Abigail buys Jupiter from Jefferson, and she depicts him as a stoic man, succumbing to his subjugation. Jupiter keeps the halo on and wears the iron bit constantly. For Abigail, these acts “served as a reminder of his separation from the world.” However, Jupiter depicts this in a different way. Abigail turns him into a vampire to “free” him, but she does not “free” him because he serves as her enforcer of fear until he rises up against her during the attack on Philadelphia.

This image of Jupiter pushing Jefferson on the swing recurs later, as well, in Jupiter’s telling of his history. Whereas Jefferson, and by extension Abigail, depict Jupiter as joyful and happy playing with the young Jefferson, Jupiter depicts the events in a starkly different manner. This four-page sequence where Jupiter tells his own story begins similar to Jefferson’s telling. We see, in the first panel, Jupiter chasing Jefferson around Shadwell Plantation, and Jupiter says that Jefferson as his “best and only friend,” not his “almost” friend as Jefferson describes it.

Whereas Jefferson depicts the childhood “friendship” then Jupiter being whipped then offhandedly saying Jupiter changed after his family was sold away, Jupiter moves from the “friendship” to a panel depicting Jupiter’s family being sold. Someone, it’s unclear who, holds a screaming Jupiter back as his mother, being pulled by chains, reaches back towards her son. Here, Jupiter foregrounds the trauma of enslavement and the breaking apart of families. The third panel shows Jupiter crying, hands over his eyes, as Jefferson grabs his collar, wanting to play with his “friend.” Jupiter narrates, “My pain was immeasurable, but Thomas was oblivious to it.”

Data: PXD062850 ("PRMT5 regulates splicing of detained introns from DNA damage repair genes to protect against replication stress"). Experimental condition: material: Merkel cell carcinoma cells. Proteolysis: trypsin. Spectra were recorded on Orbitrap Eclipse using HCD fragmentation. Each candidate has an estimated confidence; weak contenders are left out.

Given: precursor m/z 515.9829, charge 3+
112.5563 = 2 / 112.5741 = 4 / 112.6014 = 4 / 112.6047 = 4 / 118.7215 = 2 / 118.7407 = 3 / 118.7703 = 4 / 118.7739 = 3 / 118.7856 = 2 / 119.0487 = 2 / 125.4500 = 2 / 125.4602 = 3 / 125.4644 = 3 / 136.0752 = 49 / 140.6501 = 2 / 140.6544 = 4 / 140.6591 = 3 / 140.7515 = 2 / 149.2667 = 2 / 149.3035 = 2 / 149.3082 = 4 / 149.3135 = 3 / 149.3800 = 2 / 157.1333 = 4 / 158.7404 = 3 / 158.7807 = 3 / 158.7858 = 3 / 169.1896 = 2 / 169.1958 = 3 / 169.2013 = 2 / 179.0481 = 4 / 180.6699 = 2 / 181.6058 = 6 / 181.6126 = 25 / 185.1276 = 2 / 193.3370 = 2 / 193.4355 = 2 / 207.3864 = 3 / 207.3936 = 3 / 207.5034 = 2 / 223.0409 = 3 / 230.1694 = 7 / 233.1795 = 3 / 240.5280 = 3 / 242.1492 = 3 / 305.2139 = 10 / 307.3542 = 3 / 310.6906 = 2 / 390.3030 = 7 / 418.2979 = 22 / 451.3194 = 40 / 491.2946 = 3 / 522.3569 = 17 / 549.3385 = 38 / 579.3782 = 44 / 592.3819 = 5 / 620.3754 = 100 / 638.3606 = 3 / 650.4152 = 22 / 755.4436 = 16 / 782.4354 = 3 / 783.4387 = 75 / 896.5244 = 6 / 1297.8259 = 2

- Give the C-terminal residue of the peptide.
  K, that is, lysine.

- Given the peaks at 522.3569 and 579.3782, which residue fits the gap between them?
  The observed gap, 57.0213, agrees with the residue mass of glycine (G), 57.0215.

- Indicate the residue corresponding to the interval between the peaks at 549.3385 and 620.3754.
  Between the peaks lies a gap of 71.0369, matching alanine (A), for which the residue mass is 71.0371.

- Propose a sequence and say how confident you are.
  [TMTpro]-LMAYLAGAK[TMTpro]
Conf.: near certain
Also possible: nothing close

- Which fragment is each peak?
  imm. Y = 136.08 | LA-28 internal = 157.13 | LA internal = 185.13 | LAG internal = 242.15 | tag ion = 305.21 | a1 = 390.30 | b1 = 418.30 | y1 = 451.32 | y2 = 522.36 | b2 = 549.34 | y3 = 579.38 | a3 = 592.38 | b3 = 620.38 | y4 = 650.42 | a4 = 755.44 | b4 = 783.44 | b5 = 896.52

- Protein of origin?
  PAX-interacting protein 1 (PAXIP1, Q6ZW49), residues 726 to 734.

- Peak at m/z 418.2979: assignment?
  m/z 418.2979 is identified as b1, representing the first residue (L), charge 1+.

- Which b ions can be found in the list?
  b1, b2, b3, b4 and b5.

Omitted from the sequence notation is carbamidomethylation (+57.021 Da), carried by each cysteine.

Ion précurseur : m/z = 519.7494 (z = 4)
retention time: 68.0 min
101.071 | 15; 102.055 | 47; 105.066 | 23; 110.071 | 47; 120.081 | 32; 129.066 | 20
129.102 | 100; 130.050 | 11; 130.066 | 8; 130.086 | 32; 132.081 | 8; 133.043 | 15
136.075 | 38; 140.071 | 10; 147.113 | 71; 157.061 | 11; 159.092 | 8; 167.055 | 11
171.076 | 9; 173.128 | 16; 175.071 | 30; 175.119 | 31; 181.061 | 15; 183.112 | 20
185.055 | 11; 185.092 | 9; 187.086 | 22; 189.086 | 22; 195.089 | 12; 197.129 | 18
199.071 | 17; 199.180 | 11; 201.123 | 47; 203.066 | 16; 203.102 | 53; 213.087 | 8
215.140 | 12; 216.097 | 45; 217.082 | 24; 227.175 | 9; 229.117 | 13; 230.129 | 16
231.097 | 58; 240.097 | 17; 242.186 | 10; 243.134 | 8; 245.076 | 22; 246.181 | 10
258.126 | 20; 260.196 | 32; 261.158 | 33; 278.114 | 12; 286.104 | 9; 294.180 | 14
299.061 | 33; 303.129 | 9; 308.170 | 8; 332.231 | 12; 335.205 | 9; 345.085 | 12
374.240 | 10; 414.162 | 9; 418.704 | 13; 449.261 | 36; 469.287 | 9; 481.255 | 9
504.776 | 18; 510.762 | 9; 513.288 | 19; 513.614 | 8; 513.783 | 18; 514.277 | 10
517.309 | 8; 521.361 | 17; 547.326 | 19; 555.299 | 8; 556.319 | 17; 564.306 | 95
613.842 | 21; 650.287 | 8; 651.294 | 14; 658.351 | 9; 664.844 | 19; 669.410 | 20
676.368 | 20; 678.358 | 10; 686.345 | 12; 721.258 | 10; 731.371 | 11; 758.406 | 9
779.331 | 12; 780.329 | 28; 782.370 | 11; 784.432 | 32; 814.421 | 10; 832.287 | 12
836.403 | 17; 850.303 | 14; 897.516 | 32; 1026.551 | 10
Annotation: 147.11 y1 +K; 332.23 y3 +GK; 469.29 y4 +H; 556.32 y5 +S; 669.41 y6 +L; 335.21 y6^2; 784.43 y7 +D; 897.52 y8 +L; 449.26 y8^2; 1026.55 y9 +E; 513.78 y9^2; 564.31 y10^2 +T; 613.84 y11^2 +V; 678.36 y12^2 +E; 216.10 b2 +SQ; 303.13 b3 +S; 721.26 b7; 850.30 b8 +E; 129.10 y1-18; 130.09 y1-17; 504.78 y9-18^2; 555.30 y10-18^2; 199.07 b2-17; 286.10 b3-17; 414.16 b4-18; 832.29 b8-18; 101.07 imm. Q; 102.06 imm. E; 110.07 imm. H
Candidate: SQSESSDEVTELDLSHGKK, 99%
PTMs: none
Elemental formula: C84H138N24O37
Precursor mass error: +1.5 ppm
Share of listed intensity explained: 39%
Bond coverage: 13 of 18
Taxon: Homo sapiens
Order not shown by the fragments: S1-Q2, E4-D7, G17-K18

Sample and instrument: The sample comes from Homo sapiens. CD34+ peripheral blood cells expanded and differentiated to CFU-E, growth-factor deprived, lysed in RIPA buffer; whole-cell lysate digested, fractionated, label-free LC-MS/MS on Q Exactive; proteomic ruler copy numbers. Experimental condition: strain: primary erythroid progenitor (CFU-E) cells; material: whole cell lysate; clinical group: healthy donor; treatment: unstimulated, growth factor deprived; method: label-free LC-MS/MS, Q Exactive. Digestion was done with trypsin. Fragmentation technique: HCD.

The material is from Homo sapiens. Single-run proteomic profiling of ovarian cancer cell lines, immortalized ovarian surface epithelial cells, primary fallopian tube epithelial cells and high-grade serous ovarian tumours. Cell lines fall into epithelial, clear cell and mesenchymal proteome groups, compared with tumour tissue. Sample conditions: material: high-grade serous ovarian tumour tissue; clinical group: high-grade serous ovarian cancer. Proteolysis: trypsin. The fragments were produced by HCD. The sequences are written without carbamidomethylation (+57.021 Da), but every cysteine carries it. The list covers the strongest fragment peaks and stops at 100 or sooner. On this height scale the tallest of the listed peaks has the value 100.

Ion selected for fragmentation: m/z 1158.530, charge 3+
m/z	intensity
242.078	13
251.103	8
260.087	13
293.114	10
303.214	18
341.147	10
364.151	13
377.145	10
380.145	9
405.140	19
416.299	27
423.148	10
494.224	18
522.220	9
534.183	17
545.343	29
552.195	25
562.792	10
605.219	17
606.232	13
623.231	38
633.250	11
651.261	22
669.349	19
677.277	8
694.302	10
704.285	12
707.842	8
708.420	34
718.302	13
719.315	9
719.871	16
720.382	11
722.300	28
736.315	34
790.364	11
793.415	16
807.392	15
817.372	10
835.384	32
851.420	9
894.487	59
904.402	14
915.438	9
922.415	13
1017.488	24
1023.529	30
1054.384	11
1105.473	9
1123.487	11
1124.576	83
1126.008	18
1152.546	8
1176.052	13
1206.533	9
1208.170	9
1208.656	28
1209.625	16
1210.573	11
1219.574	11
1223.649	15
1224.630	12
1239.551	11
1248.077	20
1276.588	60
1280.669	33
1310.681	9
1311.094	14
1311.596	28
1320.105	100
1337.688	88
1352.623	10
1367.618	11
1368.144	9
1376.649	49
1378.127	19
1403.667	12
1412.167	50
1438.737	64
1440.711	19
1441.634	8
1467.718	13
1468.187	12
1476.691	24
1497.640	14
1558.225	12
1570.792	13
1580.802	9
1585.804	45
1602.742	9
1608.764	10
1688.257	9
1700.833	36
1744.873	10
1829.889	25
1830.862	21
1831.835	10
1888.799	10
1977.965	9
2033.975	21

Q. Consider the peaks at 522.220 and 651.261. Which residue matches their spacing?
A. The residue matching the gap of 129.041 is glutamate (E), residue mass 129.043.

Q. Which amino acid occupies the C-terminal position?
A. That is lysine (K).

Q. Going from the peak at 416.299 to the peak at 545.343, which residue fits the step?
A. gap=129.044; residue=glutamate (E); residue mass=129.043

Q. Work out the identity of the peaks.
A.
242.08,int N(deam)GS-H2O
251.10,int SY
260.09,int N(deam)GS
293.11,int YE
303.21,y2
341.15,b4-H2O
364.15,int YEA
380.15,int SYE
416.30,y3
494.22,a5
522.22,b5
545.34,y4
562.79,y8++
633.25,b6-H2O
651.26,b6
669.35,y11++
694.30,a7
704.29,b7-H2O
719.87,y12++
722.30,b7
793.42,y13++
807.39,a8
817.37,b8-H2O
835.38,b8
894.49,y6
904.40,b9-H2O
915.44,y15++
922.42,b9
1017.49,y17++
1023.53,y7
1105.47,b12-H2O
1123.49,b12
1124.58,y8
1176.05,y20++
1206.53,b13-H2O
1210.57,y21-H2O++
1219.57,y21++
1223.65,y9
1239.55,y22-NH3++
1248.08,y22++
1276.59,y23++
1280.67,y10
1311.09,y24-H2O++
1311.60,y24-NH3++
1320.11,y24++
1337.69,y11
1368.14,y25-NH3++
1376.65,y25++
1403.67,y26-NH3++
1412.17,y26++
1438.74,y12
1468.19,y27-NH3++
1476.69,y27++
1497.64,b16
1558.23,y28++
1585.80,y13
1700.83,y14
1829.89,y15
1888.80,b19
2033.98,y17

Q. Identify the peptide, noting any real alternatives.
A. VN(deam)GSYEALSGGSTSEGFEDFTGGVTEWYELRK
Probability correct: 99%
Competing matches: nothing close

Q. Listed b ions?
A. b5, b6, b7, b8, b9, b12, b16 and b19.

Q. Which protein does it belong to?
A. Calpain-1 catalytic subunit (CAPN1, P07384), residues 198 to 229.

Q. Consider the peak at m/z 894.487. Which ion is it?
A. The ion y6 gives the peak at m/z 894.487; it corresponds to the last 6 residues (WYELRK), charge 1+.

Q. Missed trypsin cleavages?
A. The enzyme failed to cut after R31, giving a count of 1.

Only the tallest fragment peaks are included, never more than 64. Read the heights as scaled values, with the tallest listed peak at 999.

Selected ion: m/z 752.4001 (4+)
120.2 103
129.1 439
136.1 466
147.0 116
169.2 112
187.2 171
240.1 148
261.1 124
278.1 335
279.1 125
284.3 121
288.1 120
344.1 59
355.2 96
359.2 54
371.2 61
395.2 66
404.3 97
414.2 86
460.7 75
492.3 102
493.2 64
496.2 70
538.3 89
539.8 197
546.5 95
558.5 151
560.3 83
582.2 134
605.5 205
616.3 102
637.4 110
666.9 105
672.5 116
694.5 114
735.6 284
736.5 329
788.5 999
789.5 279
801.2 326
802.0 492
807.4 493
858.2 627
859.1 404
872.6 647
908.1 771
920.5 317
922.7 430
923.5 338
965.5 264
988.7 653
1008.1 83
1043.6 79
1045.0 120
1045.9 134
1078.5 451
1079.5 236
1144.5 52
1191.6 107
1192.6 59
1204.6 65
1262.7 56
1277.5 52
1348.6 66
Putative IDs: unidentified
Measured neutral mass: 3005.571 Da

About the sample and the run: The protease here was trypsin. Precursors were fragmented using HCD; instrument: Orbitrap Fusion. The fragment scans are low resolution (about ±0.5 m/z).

At this moment, Jupiter turns and screams at Jefferson, and Jefferson stands aghast. Jupiter tells us, “It was then I realized we weren’t friends. I was a thing whose job was to fulfill his wishes.” Whereas Jefferson, earlier, speculates on Jupiter’s learning his “station” and his change, Jupiter lays it all out, telling us it was the system of chattel slavery, and the ways that he, his family, and countless others existed not as humans but as “things,” as mere property for the pleasure and joy of their enslavers. This realization hurt Jupiter more than the whip.

The final panel of the sequence shows Jupiter, face down, in despair, hands out as if pushing Jefferson on the swing while Jefferson swings high in the air laughing. Here, we see a reversal of the initial narrative. While Jefferson’s recounting shows an exuberant Jupiter pushing his enslaver on the swing and both laugh almost uncontrollably, Jupiter shows his despair and anguish. He is not a silhouette, as Jefferson is in the second panel from his retelling, but Jupiter fades into the background of the panel at the bottom left, becoming smaller than his enslaver. Jefferson soars towards the forefront and right of the panel, and his foot, dangling from the swing, breaks the panel. Alexander’s depiction here, in many ways, highlights Jefferson’s ability to succeed, due to his wealth and race, while Jupiter remains in the background and restricted to the confines of the panel that cages him inside of it.

In the next post, I’ll finish this discussion looking at the rest of Jupiter’s narrative and its importance in highlighting the continued impact of enslavement to this day. Until then, what are your thoughts? Let me know in the comments below, and make sure to follow me on twitter @silaslapham.